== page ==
Craig Williamson
Global Change Limnology Laboratory

Current Research

IGERT Beartooths Lake Tahoe Canadian Rockies Bolivia/Chile Poconos

Research in Alpine and Subalpine Lakes

Alpine lakes are of particular interest in the ecology of climate change and UV radiation because incident UV increases with elevation (about 24% more 300 nm UV-B per 1000 m elevation). The sparse terrestrial vegetation and steep watersheds at these elevations also often lead to low concentrations of UV-absorbing, chromophoric dissolved organic matter (CDOM) in the water. Many alpine lakes are shallow and clear. In addition, while UV increases with increasing elevation, temperature decreases such that alpine lakes with low CDOM are subjected to higher UV levels at lower temperatures. While increases in cloud cover at high elevations may reduce total UV exposure in some cases, periods of clear skies between clouds may lead to sharp peaks in UV exposure that are less predictable for organisms in alpine lakes. Because UV damage is largely temperature independent, but molecular repair of damaged DNA often is temperature dependent, high UV:temperature ratios such as those found in alpine lakes are likely to increase UV stress levels. Zooplankton at high elevations are often large and brightly colored in the absence of visually feeding fish, but small and more transparent in lakes with fish. This reflects an important trade-off between photoprotection from UV damage and increased susceptibility to visual predation due to photoprotective pigments. Such indirect food web effects may be as important as the direct effects of UV damage, especially in alpine lakes. Alpine lakes are also experiencing more severe climate change than lower elevation lakes. Combined with their low nutrients, short growing season and high levels of incident UV, alpine lakes are strong sentinels for understanding the impacts of climate change and UV on lakes.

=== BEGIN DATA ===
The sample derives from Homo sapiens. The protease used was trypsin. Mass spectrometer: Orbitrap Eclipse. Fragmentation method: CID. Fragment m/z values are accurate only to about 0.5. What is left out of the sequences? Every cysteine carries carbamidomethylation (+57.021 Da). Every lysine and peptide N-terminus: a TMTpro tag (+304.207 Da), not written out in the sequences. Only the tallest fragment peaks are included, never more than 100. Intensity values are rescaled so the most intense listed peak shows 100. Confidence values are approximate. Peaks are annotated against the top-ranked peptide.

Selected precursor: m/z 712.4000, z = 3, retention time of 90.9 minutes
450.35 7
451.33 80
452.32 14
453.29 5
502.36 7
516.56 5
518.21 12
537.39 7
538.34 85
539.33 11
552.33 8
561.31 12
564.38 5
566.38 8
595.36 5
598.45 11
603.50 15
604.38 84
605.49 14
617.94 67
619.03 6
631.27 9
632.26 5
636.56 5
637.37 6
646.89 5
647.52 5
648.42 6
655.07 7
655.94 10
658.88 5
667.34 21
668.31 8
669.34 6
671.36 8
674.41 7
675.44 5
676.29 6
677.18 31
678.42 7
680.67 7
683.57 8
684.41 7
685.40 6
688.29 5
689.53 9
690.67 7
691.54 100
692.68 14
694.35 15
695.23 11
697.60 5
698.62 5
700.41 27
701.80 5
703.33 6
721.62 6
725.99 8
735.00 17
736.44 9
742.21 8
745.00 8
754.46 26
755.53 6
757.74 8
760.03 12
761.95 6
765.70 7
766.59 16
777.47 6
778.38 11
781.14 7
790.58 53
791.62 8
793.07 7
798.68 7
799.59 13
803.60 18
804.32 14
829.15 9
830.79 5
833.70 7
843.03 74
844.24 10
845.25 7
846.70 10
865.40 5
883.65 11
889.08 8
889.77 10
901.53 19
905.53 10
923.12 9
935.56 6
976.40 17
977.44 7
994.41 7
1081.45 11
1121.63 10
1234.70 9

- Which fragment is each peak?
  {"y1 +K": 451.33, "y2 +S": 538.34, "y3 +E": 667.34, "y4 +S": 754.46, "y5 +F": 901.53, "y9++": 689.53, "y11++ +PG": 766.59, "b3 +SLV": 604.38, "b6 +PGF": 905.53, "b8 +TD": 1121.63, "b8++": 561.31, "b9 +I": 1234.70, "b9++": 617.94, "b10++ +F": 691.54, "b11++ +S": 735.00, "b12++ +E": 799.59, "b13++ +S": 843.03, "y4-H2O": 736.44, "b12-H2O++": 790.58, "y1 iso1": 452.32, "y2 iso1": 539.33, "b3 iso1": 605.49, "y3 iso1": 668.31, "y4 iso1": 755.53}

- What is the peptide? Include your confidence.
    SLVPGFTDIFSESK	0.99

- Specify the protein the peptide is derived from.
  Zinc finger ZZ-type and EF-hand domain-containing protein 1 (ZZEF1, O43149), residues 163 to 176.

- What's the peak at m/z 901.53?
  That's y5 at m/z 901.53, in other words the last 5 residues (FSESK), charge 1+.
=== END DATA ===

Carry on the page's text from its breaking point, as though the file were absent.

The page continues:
IGERT: Environmental Aquatic Resource Sensing

Sampling Kintla Lake